40. 40. Ryle A. Radke et al (JPD 1988;59:318) Did a study to compare the retentive values of 4 luting agents (Zinc phosphate, glass ionomer , polycarboxylate cement and a composite resin ) for ability to retain posts in prepared root canals of extracted teeth. Zinc phosphate and glass ionomer cements were found to be more retentive than polycarboxylate cements and composite resins.
  41. 41. Rahmat A et al ( JPD 1989:61:676-678) did a study to examine the effect of metal collar (with approx. 3 degree taper) on the resistance of endodontically treated roots to fracture. They concluded that reinforcement with metal collar is necessary to enhance resistance to root fracture.
  42. 42. James E Haddex et al ( JPD 1990;64: 515-519) did a study to investigate the effect of the method of Guttapercha removal on apical seal. They concluded that heated pluggers should be used to remove guttapercha. Although rotary instruments remove guttapercha faster, they seem to disturbe apical seal to a greater extent.
  43. 43. Felton D.A et al (JPD 1991;65:179) did a study on the effect of post design on incidence of root fracture and concluded that: • There were no statistically significant differences in the incidence of root fracture among any of the dowel systems evaluated regardless of shape, taper or presence or absence of threads.
  44. 44. • Most of the root fractures resulting from dowel insertion occurred on the mesial or distal root surfaces as a result of reduced thickness of dentin and the presence of external depressions (flutes) on these surfaces.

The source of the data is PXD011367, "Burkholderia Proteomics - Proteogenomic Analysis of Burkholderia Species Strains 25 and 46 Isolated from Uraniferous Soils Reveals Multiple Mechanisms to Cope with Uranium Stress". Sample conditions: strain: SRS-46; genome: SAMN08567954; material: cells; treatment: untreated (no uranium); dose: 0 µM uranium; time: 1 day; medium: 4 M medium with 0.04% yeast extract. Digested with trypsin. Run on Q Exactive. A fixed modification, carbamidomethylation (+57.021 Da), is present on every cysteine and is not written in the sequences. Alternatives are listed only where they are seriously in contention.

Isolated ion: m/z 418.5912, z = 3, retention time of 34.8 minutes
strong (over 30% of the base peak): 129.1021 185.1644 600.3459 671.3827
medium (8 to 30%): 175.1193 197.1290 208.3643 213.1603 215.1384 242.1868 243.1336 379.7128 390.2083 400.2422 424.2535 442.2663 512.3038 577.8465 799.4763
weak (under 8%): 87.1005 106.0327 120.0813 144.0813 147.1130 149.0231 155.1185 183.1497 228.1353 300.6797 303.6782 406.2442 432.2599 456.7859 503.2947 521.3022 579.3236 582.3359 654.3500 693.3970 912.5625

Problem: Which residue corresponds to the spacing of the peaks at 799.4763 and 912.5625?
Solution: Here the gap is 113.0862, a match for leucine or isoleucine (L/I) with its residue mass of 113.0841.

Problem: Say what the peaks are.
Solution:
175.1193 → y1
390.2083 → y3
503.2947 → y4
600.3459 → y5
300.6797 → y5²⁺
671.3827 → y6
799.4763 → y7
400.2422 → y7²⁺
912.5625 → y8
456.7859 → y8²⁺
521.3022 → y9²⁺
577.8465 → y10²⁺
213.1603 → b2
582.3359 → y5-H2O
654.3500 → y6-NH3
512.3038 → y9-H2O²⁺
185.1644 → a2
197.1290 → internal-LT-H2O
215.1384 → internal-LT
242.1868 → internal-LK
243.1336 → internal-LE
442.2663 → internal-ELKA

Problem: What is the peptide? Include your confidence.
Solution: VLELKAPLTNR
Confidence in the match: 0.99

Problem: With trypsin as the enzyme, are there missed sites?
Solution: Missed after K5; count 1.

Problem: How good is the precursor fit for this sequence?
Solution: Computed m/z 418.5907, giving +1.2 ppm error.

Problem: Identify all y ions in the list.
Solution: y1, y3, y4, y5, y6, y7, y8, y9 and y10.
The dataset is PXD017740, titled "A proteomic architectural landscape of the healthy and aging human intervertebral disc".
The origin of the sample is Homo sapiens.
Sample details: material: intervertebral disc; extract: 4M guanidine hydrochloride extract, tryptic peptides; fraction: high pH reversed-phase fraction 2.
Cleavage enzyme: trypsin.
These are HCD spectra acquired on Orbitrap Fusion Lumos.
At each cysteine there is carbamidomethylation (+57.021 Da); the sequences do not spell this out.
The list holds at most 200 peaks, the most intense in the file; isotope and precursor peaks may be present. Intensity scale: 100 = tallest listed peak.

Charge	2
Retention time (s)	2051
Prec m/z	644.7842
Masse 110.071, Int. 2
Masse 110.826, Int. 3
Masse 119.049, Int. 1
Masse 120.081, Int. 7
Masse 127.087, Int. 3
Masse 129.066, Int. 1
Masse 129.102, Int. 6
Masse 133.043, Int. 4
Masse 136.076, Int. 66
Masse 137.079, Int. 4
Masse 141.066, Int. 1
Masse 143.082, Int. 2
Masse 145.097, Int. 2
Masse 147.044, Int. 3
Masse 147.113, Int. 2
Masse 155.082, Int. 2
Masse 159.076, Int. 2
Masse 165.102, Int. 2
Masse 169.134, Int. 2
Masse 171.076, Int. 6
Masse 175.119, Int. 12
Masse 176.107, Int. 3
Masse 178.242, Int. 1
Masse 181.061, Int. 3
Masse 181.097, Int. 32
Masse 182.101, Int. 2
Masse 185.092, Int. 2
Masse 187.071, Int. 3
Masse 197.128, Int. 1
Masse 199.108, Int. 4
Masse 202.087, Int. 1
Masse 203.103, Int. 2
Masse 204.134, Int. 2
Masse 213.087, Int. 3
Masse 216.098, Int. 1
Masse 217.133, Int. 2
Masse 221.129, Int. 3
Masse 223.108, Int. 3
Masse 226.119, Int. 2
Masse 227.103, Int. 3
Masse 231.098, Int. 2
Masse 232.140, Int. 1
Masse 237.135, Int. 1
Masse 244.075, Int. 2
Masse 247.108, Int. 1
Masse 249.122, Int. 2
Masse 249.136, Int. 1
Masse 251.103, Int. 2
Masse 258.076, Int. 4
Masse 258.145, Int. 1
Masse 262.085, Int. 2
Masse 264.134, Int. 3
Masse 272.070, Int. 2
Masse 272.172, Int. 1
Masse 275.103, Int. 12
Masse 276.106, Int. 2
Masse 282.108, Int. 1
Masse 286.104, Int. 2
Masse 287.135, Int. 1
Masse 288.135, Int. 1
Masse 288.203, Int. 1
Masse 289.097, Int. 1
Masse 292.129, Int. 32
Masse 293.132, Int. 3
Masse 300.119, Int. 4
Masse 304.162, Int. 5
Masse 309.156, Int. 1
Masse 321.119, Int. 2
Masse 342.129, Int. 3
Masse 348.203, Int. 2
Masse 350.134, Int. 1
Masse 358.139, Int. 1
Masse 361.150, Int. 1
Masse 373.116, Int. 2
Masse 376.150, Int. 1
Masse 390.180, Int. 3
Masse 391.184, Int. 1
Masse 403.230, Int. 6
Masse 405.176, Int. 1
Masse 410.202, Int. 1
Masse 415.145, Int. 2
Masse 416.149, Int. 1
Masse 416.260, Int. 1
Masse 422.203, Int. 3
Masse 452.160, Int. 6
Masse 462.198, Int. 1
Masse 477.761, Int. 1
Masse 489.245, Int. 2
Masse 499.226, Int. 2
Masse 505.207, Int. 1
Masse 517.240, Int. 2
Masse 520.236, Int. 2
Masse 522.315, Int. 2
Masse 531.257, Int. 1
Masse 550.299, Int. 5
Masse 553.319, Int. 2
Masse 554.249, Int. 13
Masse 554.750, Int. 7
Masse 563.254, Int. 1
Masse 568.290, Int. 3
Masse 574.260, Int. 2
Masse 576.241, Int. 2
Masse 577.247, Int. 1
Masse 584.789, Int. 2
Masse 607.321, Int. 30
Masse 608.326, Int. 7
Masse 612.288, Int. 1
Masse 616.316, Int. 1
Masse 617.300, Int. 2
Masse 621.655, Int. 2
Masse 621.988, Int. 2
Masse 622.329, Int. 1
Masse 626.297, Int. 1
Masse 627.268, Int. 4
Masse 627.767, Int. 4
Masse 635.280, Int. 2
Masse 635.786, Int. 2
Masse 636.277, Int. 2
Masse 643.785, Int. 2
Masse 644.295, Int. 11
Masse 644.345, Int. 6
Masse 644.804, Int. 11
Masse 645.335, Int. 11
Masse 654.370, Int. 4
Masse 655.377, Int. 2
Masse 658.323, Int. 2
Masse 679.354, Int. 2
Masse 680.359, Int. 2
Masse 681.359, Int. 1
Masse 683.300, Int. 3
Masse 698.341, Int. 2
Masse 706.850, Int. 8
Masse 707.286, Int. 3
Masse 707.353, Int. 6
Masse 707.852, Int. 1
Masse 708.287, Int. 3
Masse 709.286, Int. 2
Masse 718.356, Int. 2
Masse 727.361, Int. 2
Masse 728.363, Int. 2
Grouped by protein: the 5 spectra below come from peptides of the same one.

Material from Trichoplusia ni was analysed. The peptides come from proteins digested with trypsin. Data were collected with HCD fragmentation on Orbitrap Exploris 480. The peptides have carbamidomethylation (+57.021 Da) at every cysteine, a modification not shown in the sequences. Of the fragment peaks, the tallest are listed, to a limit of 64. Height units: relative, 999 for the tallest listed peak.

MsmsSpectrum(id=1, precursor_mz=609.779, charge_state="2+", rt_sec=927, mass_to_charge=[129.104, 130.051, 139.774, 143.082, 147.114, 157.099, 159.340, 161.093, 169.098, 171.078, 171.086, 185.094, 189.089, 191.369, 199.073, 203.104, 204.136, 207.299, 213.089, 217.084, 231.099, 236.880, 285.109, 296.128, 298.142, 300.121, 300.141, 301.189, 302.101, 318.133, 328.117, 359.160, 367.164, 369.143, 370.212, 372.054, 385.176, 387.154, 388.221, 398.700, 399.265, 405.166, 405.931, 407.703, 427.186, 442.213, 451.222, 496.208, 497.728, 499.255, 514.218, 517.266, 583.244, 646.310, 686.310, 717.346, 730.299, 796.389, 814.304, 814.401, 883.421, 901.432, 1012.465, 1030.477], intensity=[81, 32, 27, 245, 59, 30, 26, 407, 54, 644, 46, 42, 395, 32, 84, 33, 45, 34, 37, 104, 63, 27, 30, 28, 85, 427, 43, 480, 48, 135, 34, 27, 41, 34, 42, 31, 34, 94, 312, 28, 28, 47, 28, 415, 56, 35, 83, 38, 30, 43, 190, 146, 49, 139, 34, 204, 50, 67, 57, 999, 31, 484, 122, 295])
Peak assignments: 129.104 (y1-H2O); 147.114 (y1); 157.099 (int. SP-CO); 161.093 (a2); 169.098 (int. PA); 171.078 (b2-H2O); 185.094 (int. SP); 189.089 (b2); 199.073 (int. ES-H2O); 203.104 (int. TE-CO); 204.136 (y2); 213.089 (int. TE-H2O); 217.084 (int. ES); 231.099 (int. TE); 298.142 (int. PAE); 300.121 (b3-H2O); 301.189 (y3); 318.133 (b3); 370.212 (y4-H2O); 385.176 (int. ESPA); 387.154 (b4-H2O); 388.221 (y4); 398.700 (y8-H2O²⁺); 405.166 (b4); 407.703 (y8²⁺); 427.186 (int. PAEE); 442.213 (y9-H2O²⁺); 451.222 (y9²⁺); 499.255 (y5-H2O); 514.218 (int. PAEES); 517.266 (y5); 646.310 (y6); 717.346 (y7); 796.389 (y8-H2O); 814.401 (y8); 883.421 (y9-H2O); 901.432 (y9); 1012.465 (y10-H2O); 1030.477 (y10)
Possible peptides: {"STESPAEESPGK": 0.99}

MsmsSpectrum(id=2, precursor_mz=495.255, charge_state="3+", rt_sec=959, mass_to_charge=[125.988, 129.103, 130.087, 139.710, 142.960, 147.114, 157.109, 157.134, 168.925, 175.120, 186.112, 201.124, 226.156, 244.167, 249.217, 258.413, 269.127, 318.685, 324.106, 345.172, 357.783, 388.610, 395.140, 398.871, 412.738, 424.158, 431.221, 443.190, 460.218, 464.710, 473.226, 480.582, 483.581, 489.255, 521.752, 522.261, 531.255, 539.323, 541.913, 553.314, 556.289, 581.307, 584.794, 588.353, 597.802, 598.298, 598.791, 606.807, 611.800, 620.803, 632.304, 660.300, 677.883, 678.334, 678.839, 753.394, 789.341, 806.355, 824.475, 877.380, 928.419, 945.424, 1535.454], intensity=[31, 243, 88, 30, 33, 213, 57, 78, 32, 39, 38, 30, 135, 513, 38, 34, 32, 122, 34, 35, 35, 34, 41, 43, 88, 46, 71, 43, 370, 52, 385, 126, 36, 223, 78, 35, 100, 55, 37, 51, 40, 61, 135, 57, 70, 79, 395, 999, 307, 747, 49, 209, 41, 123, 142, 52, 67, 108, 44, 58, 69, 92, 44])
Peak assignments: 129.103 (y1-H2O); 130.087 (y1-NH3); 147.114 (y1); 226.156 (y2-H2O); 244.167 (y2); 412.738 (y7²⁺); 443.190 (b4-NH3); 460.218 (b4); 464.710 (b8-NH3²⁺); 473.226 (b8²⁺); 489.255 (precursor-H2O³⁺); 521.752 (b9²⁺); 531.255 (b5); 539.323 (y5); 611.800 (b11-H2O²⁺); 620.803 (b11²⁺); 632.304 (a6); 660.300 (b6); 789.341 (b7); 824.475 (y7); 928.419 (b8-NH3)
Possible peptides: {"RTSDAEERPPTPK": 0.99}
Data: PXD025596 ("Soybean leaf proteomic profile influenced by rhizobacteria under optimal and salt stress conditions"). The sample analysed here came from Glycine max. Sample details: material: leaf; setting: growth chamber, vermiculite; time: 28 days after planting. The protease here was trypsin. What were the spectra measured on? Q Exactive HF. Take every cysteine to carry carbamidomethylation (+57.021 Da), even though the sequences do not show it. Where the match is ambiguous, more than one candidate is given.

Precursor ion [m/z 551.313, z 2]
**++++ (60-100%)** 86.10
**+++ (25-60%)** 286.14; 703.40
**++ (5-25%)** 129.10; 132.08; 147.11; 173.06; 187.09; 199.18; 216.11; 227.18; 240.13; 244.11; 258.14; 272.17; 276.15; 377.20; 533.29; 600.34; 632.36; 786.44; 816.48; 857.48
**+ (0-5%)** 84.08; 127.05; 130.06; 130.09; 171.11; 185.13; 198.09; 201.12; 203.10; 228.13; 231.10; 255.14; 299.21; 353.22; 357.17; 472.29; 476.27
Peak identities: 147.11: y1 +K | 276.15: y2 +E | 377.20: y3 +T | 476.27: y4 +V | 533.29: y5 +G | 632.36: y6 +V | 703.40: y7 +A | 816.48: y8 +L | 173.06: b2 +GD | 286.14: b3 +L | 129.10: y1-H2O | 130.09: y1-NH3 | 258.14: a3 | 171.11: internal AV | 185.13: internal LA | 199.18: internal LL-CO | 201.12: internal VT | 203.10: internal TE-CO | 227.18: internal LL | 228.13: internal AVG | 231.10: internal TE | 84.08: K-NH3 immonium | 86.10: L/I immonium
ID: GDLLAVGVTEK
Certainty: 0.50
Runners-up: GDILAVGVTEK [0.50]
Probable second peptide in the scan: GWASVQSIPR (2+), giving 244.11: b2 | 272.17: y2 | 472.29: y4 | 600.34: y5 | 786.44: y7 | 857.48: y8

45. 45. Hemmings et al (JPD 1991;66:325-329) did a study and investigated the resistance of various post and core designs to torsional forces and concluded that cervical collar form design was the most favorable design, embracing resistance and decreasing tooth fractures.
  46. 46. Anthony H.L. Tjan et al (Q Int. 1992;23:839) • Did a study to evaluate the effect of eugenol- containing endodontic sealer on retention of prefabricated pots luted with adhesive composite resin cement. They concluded that: • Eugenol significantly reduced the retention of parapost dowels luted with panavia composite resin cement.
  47. 47. Irrigating the post space with alcohol or etching with phosphoric acid gel effectively restored the retention. • The use of alcohol (ehtyl alcohol/ethanol) as a canal irrigant or etching with 37% phosphoric acid gel was found to be effective in restoring the resistance to dislodgement of post. Irrigation with alcohol produced a more consistant and reliable result.